Ideas & Updates

The Better Than Cash Journey: Concern and CARE

© ©Concern Worldwide

This is the fourth in a series of articles written by Maura Hart on the achievements of several Better Than Cash Alliance members. These highlights capture the innovative work by governments, businesses and development organizations to fulfill their commitment to transition from cash to digital payments.

Concern Worldwide: Delivering Emergency Funds Using Mobile Money

The Better Than Cash Journey: Concern and CARE


Founding member of the Better Than Cash Alliance, Concern Worldwide is an international humanitarian organization dedicated to tackling poverty and suffering in the world’s poorest countries.

In its commitment to using digital payments to support poor communities, Concern recently employed cutting edge mobile money technology to deliver emergency funds to families facing a severe food shortage in Mchinji District, Malawi.

Last year, Malawi faced another severe cycle of food shortages due to prolonged dry spells, flooding and low yields of maize.

According to the Malawi Vulnerability Assessment Committee 2013 assessment, nearly 1.5 million of Malawi’s 13 million people were facing food insecurity in the imminent lean season (October 2013 – March 2014).

As part of a broader INGO emergency response, agencies’ pioneered a digital emergency money transfer program to support communities where food crops were dangerously low and populations did not have the income to purchase food.

The Better Than Cash Journey: Concern and CARE-2

Concern Worldwide is investing in women farmers in Malawi. Photo: Kathyothyo, Malawi, Pieternella Pieterse for Concern Worldwide

By providing income transfers for five months during the lean season, agencies helped families to meet their most pressing needs, recognizing that these needs are unique for each family.

With this assistance, families bought food or paid school and healthcare costs without being forced to sell valuable assets that will help them rebuild their lives after the emergency.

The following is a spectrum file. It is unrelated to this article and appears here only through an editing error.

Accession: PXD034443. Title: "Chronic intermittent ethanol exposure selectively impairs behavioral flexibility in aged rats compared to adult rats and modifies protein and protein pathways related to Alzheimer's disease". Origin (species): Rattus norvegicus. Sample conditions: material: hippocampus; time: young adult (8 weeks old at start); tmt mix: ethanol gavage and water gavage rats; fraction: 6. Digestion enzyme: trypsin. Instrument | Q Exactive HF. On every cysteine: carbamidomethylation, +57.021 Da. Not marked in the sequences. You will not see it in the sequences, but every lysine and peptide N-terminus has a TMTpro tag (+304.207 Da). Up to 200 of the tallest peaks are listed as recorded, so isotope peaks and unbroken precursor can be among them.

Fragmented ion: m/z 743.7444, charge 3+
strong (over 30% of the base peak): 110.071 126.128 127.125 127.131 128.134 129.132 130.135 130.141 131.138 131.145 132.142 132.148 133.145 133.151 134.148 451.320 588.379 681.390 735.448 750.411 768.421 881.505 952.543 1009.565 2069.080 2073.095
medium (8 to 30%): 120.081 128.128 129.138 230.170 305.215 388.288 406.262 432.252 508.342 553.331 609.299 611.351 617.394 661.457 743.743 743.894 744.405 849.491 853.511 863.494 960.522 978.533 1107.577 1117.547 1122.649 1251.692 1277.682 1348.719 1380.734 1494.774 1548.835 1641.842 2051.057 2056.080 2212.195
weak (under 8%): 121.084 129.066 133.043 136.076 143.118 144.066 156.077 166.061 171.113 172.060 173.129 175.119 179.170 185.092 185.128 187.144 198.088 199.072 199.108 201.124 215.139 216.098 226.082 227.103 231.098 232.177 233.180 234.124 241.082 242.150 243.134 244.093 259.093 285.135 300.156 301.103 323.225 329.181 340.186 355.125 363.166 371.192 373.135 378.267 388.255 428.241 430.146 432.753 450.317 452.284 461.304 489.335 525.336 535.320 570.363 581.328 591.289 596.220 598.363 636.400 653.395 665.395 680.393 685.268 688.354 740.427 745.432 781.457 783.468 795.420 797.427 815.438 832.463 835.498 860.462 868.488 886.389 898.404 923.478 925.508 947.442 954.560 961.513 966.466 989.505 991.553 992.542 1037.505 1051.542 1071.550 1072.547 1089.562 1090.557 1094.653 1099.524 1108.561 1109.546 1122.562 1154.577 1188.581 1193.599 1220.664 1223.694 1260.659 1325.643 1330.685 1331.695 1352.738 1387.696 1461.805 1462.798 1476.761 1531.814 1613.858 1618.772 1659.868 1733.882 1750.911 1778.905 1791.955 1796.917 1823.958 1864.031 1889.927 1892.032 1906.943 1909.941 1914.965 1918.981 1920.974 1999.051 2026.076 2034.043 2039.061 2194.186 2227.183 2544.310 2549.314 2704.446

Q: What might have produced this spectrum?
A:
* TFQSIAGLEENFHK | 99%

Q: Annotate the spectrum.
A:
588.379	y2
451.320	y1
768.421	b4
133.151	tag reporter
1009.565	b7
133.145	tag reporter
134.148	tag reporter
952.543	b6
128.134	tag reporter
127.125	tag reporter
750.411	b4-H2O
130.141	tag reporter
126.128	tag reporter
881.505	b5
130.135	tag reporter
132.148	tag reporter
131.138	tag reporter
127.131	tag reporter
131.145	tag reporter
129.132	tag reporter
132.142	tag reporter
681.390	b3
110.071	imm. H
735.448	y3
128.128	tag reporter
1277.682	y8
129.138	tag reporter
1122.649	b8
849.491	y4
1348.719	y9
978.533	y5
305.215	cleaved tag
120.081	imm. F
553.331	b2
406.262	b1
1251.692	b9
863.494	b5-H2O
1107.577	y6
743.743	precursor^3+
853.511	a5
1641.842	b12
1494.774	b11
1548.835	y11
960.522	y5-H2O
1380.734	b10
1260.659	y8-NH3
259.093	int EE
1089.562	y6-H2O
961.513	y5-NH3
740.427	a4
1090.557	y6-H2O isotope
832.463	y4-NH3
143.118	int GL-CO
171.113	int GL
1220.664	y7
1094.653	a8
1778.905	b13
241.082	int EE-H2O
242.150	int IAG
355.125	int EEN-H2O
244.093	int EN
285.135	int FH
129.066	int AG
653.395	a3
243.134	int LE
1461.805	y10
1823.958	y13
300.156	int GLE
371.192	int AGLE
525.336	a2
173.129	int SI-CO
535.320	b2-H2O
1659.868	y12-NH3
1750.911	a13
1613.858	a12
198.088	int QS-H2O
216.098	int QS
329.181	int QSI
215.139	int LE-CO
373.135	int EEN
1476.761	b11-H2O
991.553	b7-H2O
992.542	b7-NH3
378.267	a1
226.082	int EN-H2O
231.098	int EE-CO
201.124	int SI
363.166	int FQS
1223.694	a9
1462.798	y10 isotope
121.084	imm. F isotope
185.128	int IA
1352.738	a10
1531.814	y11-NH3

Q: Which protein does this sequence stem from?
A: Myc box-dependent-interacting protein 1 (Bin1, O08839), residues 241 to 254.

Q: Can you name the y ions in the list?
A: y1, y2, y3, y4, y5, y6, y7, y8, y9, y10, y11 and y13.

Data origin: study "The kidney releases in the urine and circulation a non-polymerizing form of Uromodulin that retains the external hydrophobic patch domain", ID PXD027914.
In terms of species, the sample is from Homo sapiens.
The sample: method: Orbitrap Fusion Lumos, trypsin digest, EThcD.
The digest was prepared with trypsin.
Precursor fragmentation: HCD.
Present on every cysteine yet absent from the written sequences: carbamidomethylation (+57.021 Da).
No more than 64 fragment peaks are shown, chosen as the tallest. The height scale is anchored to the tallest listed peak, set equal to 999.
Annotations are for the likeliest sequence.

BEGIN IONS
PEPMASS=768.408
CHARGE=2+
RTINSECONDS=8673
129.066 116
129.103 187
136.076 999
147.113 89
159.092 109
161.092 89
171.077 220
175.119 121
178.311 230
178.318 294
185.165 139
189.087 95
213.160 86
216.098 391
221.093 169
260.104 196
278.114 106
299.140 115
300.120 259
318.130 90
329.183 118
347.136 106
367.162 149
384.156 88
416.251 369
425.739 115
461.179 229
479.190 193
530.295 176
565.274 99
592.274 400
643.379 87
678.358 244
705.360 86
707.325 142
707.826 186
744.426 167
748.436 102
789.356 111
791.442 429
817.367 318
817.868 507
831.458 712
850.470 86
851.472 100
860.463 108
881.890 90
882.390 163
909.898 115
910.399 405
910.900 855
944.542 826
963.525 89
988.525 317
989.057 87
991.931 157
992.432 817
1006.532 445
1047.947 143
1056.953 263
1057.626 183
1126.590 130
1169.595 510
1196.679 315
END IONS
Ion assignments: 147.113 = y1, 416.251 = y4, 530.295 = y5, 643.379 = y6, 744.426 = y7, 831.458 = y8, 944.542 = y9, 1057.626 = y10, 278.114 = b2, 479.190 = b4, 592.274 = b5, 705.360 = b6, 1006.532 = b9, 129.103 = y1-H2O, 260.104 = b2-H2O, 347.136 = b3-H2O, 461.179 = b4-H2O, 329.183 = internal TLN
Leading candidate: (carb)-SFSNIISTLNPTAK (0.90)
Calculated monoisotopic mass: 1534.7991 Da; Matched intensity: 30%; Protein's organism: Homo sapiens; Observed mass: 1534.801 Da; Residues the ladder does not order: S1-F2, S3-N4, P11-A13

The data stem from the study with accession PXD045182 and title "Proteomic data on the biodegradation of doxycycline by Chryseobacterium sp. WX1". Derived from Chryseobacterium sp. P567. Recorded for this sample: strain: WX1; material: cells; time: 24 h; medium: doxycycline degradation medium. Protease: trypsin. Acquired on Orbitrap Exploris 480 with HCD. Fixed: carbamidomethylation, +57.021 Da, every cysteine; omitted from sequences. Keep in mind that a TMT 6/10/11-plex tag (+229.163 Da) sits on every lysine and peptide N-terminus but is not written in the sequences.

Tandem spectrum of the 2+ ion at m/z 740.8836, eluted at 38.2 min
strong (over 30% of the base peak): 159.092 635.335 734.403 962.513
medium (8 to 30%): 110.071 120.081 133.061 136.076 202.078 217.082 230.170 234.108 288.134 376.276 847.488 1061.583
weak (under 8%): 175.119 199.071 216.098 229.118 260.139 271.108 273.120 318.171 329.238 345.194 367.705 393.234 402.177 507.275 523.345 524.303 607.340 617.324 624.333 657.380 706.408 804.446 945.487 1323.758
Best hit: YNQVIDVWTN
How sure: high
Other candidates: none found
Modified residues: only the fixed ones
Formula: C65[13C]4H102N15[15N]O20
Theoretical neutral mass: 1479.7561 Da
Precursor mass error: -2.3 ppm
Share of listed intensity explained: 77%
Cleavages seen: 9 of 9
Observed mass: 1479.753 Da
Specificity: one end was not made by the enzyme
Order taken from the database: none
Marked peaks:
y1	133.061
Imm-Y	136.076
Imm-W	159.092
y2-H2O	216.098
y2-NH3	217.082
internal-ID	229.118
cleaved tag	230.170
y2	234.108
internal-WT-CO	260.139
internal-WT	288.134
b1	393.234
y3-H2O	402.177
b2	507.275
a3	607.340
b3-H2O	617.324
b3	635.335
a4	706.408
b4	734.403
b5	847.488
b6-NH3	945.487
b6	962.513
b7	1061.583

Concern Worldwide distributed the small amounts of emergency money using Airtel Money e-transfers to individual beneficiaries’ Airtel Money accounts, providing nearly 10,000 people in Mchinji district with a safe, transparent and reliable means to access funds in the emergency to meet their immediate needs.

Care: Using Mobile Payments Through M-Paisa

Better Than Cash Alliance member CARE is a leading humanitarian organization fighting global poverty. One of the areas where CARE is fulfilling its commitment to shifting from cash to digital payments to assist poor communities is in Afghanistan.

CARE’s work in Afghanistan focuses on strengthening self-reliance while promoting basic human rights, good governance, and social, economic and gender equality. One is example is CARE’s program to promote educational opportunities for girls by helping communities establish and manage their own schools. Since CARE’s operations require multiple and frequent payment transactions with vendors, staff and other services, the organization is converting a number of those payments from cash to digital to improve efficiency and ease of delivering these vital programs.


CARE has been supporting girls’ education in Afghanistan for more than 19 years. Photo credit: CARE

For more than two years, CARE has been using mobile payment through M-Paisa, an innovative mobile money transfer and payment service, provided by Afghan telecommunications provider Roshan. They are paying about 50 vendors through M-Paisa and using a separate digital direct deposit system for staff salaries. In order to push this through, CARE had to absorb the transaction fees that would have otherwise been incurred by the vendors and staff, however, they saved some money by not having to pay for security to protect cash deliveries.

CARE has found both systems very reliable and has not received any complaints from our vendors who are paid through M-Paisa. They are now planning to more fully integrate digital payments into their education programs by extending digital payments via M-Paisa to about 300 community-based teachers to pay their monthly salary.